There are, however, some exceptions to the rule. Many vinyl records are produced in other colours, such as white, clear, yellow, and red - the list is practically endless. These coloured vinyl records are often used as limited-edition releases or special editions, and they can be more expensive than black vinyl records.

Coloured Records
We've seen so many different coloured records throughout the years.

You have probably seen a variety of record colours other than black, as they are often displayed as eye-catching storefront pieces, or to promote a new release of some kind. 

Some of the manufacturing techniques used to acquire these colours can become a lot more costly than producing a regular, black record - and some even prefer the more timeless look of a black record.

A point of debate amongst record enthusiasts also involves how black vinyl records play compared to their colourful counterparts. It is widely believed that the audio quality of a coloured record is reduced when compared with black records.

This is because multiple types of dye have to be added to the PVC in order to create the desired colour. It is this layering of additional ingredients that dampens the clarity of the finished product’s playback. This issue particularly presents itself with splatter or multicoloured vinyl, because there are multiple dyes needing to ‘mix’ together across the record.

Blue Splatter Vinyl
‘Splatter Vinyl’ is just one example of how different colouring techniques can be used in the manufacture of vinyl records​​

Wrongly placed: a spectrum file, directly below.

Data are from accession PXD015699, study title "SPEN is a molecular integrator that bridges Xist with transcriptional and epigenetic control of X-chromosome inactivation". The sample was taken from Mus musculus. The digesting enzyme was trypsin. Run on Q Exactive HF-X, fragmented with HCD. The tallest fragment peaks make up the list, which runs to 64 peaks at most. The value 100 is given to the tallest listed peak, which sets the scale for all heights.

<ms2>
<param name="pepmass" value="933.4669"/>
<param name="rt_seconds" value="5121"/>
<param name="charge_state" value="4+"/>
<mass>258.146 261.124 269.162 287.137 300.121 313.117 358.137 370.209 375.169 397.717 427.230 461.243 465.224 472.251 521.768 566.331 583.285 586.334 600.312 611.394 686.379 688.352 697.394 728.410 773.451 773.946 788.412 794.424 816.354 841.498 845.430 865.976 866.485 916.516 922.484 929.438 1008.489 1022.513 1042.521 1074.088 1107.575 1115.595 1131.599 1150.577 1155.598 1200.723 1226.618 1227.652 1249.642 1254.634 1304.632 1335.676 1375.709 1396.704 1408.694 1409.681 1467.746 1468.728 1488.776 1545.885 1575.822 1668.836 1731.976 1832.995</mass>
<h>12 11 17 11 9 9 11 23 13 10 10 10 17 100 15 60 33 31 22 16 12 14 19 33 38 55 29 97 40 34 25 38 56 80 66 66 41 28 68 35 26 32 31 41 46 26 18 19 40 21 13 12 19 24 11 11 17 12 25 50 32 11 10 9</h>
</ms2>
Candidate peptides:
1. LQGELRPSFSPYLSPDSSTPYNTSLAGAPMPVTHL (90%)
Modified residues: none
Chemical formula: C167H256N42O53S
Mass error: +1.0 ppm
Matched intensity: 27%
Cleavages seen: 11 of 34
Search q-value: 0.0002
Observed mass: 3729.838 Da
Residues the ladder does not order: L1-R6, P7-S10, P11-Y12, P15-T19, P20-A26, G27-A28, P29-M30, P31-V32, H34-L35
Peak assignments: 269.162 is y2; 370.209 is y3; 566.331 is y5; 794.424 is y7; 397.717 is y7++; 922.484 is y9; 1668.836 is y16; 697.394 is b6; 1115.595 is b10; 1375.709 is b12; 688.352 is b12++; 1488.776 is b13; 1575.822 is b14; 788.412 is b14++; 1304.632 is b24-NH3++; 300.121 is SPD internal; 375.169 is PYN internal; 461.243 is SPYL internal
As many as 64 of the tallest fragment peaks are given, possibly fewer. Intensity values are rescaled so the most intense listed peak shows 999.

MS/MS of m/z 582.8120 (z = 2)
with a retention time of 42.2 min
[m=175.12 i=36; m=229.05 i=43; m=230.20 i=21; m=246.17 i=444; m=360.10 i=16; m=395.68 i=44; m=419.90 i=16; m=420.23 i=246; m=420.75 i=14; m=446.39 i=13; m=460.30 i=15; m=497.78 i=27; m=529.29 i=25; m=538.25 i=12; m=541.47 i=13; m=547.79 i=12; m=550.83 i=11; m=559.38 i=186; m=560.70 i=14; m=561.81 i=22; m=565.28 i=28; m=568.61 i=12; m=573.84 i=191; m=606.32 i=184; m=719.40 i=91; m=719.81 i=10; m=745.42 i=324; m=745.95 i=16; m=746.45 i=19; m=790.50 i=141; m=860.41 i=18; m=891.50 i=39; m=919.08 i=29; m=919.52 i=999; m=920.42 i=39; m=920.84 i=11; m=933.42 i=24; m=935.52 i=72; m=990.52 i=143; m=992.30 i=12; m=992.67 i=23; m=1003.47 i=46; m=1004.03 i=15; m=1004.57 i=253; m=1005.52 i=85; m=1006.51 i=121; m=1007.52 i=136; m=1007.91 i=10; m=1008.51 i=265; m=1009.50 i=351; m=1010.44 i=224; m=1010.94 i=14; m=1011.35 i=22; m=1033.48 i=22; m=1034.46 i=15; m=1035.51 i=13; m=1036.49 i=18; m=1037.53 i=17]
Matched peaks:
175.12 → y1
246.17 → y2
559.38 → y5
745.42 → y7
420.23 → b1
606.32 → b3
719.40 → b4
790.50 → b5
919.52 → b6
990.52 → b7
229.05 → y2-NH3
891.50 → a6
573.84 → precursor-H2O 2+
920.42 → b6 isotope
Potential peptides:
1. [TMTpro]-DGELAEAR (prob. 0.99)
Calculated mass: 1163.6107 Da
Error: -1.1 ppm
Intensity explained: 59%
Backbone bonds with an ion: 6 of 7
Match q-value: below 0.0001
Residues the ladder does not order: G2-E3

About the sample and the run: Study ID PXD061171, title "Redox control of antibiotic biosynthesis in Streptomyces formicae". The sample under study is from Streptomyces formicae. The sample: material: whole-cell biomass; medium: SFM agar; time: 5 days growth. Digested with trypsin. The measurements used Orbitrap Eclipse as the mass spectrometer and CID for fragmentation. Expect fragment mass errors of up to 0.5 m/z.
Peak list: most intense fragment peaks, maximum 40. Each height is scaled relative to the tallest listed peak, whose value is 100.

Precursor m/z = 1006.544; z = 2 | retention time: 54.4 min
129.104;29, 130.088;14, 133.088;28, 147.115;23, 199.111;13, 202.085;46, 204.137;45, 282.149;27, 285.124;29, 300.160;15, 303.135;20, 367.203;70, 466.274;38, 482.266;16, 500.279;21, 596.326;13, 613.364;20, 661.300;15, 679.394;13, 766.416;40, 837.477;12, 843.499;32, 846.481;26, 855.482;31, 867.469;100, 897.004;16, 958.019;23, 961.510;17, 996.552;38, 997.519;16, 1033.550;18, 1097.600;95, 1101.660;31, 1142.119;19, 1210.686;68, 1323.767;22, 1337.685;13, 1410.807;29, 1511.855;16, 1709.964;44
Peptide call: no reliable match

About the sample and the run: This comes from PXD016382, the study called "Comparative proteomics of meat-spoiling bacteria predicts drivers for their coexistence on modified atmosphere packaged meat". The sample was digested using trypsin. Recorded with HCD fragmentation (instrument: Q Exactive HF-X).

Yellow and Back Splatter Vinyl
An example of a yellow, black and green splatter vinyl record

It’s also true that damage and scratches are significantly easier to see on a black record, especially when held up to a bright light. With coloured vinyl and even more so with a picture disc, a play test is required to understand the overall record condition. 

Despite the arguments above, there are many collectors who would agree that coloured vinyl sounds just as good (and retains its quality) just as well as a black record.

It is a worse story for sound quality on a picture disc. Picture discs are manufactured quite differently to a regular record, with an entirely different material being used for the playing surface of the record. You can learn more about how picture discs are made here.

Did you know?

There is plenty of debate about whether or not coloured vinyl actually sounds worse than black vinyl.

Simply put, adding more and more layers and/or amounts of dye to a record’s composition means that something must give - and this thing is unfortunately a record’s overall audio quality. For lots of people though, this is not a complete deal breaker - as coloured records can make for great display pieces and are generally much more visually appealing than standard black vinyl records.

There is the argument of course though, that black records are more traditional and sleek - and that black records represent a very significant point in music history. Many feel that coloured records are a much more modern take on a classic design choice. There is, however, a long history of coloured vinyl! It has been around for more or less as long as black vinyl, and here's our blog post about it.

Whether you're a vinyl enthusiast or a casual listener, black vinyl remains the most popular and economical choice for vinyl record production and is a timeless symbol of music history and the enduring appeal of analogue sound.